When I came into the world, some 27 years ago, a family friend sent me an application to join the Labour party. Being only a few days old, I was naturally unable to sign but the encouragement was not lost on my socialist parents. Born into a family of staunch Labourites, I was bound to be influenced. Indeed, following a few years of teenage ‘rebellion’, I eventually signed that application form and joined the Labour party after the devastating 2010 defeat. I got involved with my local party and ran in the 2014 local elections. It was my belief that I was part of a political party, not a pressure group, working to achieve a Labour government.
But following yet another general election defeat in 2015, I watched subsequent events with some perplexity. Then, as now, I had my reservations: had not these politics been tried, tested and rejected in the past? Did Labour not succeed when looking outwards, speaking to the many not the placard-carrying few? Was there not a trend developing; a scenario reminiscent of the 1980s and 1990s?
If so, I thought, then history might repeat itself: another hard left platform taken to the electorate, rejected, an internal party reckoning and finally a Labour government. But I am not a fortune teller. I am a member of the Labour party. I will work for the leader, whoever he or she happens to be, and I believe that as a party, like my membership card states: ‘by the strength of our common endeavour we achieve more than we achieve alone’.
This month we saw some monumental successes with, among others, Sadiq Khan in London and Martin Rees in Bristol. We also held onto a number of key council seats in England. We should rightly cheer our achievements. But we should also be honest about where we fell short: third in Scotland; our share of the vote down in Wales and England; the loss of council seats in England— for the first time since 1985. I do not need to repeat the analysis.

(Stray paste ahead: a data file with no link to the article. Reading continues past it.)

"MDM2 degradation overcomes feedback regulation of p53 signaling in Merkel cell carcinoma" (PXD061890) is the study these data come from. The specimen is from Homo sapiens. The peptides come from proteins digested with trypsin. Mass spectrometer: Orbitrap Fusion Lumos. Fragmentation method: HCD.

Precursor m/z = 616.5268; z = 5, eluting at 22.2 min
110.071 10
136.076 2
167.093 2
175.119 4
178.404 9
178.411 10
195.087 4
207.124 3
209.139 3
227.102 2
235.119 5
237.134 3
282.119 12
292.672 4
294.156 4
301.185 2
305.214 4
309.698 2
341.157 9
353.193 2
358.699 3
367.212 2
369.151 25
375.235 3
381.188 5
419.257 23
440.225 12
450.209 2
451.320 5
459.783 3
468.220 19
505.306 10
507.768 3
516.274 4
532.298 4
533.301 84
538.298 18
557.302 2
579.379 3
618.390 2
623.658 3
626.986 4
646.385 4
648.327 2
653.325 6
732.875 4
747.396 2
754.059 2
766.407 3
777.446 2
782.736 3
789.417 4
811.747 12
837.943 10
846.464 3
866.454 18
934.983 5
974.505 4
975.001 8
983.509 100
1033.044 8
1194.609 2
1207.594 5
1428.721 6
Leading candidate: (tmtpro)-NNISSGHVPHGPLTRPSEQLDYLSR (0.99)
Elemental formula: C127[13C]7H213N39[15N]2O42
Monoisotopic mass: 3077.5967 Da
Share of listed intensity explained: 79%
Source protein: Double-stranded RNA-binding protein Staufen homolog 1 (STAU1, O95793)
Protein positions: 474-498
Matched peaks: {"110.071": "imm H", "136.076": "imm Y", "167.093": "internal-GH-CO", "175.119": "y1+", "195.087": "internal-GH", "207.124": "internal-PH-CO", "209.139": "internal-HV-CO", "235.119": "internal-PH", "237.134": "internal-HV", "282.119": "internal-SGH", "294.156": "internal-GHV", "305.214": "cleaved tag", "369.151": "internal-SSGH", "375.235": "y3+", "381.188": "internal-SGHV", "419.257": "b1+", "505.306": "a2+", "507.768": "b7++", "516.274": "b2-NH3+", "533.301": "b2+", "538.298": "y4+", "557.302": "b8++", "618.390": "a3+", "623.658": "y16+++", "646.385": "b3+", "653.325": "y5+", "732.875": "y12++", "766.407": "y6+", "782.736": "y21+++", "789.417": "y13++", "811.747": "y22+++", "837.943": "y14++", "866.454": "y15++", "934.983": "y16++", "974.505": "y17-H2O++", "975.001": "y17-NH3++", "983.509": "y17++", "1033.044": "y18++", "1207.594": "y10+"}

But, looking forward, I hope we can foster honest debate and reflection within the Labour family; that a variety of views can be heard, especially when they have the best interests of the party and the people it represents at heart. Moreover, we need to review what worked for Labour in the recent past: when we won elections and put Labour values into practice. Our time in government was not an aberration but a harbinger of social justice: the minimum wage, record public investment, civil partnerships, disability rights, devolution, increased international aid budgets, protection for working families, the young and vulnerable— the list goes on.
I do not want to jeer on the sidelines but cheer our achievements in government—those of yesterday and hopefully those of tomorrow. Certainly, today, we should be listening to the new Mayor of London’s call for a big tent approach.
So, I hope, we can take stock honestly; assume some responsibility for our failures on 5 May; and listen to the warning signs. Some 27 years ago, I was sent an application to join a political party and, today, I want to see those principles on my membership card enacted in government. Failure, even hanging on, is not an option: there is too much at stake.
John Jacob Woolf is a member of Progress. He tweets @JohnJacobWoolf
Credit: Louisa Thomson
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